Michelangelo had the Sistine Chapel. Monet had canvas. Pam Wilson-Orth's medium is the human body.
And, unlike many other artists, Wilson-Orth sells every piece of work she creates.
Wilson-Orth transitioned from what many consider traditional artwork -- oils and graphic arts -- to doing tattoos 12 years ago when she opened Pam's Body Art in Craig.
She did it because it was a form of art should could let go of.
"When you do artwork, it becomes such a part of you," she said. "When you paint, it's hard to sell the painting."
With tattoos, Wilson-Orth feels like she creates individual masterpieces, but because they're so personal to the people who have them, it's easy to let them go.
"It is artwork," she said. "I was never satisfied by canvas alone -- art comes in many forms. I'm still painting even though it's not canvas."
An open and social person, Wilson-Orth likes body art because it brings her closer to a wide variety of people -- from doctors and lawyers to grocery store clerks and writers. She sees all kinds of people and forms some type of relationship with each of them.
"I may not remember a person's name, but once I see their tattoo, I remember all about them," she said.
That knowledge has caused people to turn away when they see Wilson-Orth in public, afraid she'll talk about some piece of body art they want to keep a secret.
But they have nothing to fear. Wilson-Orth knows that confidentiality is part of building -- in a small town -- what can be considered an intimate business.
"It's really a personal and private thing," she said. "I'm very private about your world."
On the flip side, Wilson-Orth said she's seen people pull their pants down in public areas to show off their tattoos.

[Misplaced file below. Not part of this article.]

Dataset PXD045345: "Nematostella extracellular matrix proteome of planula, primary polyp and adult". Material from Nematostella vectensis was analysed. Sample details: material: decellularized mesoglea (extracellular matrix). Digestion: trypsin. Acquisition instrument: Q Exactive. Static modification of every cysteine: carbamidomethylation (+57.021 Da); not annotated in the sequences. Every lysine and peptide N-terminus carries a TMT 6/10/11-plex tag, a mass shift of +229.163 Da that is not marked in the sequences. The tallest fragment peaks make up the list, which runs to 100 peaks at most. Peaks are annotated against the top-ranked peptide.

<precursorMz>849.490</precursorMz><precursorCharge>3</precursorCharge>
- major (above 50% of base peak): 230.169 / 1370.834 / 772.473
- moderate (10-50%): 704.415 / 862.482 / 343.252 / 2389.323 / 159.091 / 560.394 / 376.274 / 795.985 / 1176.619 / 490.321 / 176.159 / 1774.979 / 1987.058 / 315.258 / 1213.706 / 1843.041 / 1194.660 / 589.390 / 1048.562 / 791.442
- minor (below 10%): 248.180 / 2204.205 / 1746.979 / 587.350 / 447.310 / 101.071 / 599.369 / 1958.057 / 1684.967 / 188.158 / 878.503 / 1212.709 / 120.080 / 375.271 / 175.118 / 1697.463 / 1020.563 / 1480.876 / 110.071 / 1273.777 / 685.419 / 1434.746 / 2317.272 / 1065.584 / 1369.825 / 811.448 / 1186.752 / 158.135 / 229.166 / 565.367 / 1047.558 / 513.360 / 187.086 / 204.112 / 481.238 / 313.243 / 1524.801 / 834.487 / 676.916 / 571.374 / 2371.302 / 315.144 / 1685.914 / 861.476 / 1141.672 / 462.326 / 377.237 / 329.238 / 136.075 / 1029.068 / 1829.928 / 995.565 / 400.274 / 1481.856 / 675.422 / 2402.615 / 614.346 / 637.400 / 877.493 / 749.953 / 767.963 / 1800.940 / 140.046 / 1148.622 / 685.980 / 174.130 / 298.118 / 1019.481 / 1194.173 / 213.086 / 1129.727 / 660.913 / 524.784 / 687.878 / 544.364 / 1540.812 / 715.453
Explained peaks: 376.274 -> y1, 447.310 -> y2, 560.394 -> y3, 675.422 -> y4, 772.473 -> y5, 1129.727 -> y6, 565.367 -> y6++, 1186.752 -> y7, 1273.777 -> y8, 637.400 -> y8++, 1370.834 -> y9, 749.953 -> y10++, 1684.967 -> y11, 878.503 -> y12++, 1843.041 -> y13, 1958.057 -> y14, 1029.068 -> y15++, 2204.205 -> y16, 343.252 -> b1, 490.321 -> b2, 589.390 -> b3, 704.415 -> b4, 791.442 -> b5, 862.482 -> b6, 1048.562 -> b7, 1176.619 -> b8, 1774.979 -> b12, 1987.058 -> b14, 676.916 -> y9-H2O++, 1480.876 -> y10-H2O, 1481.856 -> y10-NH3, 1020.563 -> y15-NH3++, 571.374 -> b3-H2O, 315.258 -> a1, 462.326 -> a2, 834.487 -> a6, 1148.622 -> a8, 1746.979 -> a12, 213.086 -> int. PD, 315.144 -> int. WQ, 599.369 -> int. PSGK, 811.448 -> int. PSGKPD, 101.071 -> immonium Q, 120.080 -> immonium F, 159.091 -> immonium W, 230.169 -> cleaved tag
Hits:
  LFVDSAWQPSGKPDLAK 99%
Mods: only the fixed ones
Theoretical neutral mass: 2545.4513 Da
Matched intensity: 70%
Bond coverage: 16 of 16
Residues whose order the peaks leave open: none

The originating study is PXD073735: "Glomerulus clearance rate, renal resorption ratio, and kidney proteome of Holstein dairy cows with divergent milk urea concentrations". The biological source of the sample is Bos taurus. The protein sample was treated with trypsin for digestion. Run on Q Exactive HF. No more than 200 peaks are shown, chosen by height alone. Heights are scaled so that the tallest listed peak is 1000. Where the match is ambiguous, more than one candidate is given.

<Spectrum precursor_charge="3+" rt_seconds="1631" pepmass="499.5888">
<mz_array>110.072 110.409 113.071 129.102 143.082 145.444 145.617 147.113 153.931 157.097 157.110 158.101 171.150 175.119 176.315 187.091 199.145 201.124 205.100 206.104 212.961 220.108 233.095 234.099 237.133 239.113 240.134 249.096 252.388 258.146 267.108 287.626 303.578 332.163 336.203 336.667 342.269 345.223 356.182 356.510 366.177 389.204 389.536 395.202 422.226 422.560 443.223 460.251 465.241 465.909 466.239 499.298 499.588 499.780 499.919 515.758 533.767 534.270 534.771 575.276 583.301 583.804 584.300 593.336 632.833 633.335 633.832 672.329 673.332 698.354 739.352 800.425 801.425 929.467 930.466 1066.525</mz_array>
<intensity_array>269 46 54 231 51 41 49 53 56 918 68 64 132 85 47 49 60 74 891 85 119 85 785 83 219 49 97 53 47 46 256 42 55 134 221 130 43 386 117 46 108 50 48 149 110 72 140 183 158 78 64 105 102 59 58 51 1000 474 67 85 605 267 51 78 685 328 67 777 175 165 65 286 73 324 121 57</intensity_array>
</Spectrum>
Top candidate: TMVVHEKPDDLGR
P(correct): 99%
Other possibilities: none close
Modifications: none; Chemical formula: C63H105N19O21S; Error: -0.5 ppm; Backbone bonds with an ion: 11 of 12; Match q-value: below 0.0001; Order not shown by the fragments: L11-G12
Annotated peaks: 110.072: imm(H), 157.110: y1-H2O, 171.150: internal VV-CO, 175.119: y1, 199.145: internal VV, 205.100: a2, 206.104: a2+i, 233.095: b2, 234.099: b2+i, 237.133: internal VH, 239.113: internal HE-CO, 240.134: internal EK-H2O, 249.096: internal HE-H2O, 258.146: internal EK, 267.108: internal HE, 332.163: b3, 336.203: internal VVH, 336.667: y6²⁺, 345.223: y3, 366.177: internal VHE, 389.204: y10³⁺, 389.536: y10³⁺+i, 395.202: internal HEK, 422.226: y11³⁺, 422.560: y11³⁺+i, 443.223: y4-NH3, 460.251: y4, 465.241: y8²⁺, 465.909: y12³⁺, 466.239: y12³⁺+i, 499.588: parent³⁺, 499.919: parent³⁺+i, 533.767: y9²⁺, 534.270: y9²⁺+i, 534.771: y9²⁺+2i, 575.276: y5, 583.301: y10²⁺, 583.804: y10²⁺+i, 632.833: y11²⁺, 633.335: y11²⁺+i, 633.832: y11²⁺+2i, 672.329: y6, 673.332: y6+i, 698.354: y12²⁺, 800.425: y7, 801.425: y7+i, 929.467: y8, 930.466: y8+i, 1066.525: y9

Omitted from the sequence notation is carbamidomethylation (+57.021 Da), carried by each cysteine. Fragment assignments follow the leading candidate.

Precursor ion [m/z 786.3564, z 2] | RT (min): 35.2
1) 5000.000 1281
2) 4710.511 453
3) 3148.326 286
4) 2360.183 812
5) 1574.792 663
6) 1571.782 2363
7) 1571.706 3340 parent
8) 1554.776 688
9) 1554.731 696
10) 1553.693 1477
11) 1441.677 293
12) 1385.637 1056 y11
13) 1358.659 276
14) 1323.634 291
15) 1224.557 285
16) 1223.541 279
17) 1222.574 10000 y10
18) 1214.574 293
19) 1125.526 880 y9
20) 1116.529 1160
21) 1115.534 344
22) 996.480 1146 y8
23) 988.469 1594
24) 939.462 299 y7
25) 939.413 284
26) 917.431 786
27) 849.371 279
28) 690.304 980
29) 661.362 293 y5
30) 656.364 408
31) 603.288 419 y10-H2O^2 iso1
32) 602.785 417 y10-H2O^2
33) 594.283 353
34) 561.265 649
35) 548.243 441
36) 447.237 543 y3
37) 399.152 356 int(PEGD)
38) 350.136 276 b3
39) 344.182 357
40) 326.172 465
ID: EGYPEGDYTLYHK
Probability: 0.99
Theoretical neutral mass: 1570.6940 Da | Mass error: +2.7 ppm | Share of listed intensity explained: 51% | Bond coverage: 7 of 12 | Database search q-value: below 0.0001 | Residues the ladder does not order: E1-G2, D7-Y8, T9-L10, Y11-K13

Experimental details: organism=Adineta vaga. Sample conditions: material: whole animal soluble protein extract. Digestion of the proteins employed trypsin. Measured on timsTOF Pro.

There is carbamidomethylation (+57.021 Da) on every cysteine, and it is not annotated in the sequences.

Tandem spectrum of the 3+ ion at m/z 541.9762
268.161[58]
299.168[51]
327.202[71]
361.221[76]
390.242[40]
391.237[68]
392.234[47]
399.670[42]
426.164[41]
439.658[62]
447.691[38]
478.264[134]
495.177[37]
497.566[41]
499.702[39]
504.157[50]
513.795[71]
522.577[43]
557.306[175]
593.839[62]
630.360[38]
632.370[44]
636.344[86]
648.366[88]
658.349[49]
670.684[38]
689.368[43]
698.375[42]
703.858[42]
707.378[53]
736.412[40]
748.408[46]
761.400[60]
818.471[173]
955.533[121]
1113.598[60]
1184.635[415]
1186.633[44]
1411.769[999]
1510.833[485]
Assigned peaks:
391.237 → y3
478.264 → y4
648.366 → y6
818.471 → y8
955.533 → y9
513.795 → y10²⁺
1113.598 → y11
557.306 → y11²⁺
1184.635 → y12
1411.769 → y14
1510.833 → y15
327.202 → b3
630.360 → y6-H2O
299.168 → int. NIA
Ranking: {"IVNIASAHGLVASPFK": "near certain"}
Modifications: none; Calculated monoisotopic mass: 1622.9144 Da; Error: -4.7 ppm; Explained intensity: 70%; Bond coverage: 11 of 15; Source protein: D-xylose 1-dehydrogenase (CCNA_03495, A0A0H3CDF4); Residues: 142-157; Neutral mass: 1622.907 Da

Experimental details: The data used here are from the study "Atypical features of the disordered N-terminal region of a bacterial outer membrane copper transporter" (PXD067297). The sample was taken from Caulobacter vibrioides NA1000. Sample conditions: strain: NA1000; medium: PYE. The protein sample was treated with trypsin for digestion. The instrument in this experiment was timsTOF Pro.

"Normally we wouldn't show people our panties in public, but if you have a tattoo, you can," she said.
Wilson-Orth studied body art for about two years before actually applying her first tattoo.
"I read everything I could get my hands on," she said. "When I started, there wasn't any such thing as a school for this."
She studied the art, the medical aspects and the skin.
With her love of art, the transition from canvas to skin was an easy one and gave her an advantage over other body artists.
"It's not about following the lines, it's about being an artist and knowing how to bring out a painting," she said.
Wilson-Orth doesn't hide the fact that the process is painful, but many people overlook that fact in their enthusiasm for the end result.
Once she puts the needles to skin, some people want to back out, but none ever have.
"Once you sit down, I don't let you up," she said. "If you say you can't take it, I'll talk you through it."
She describes the feeling as a shock or a sting -- "like pulling a hair out of your arm." Only, depending on the detail of the design, it's more than one hair.
"You know who my whiners are? It's the biggest men," Wilson-Orth said with a laugh.
With hands and jaw clenched and her head buried in her arm, client Cathy Frazier said she wasn't backing out of her half-finished tattoo. "We're gonna do this thing," she said. "By the time she gets done, it'll be numb."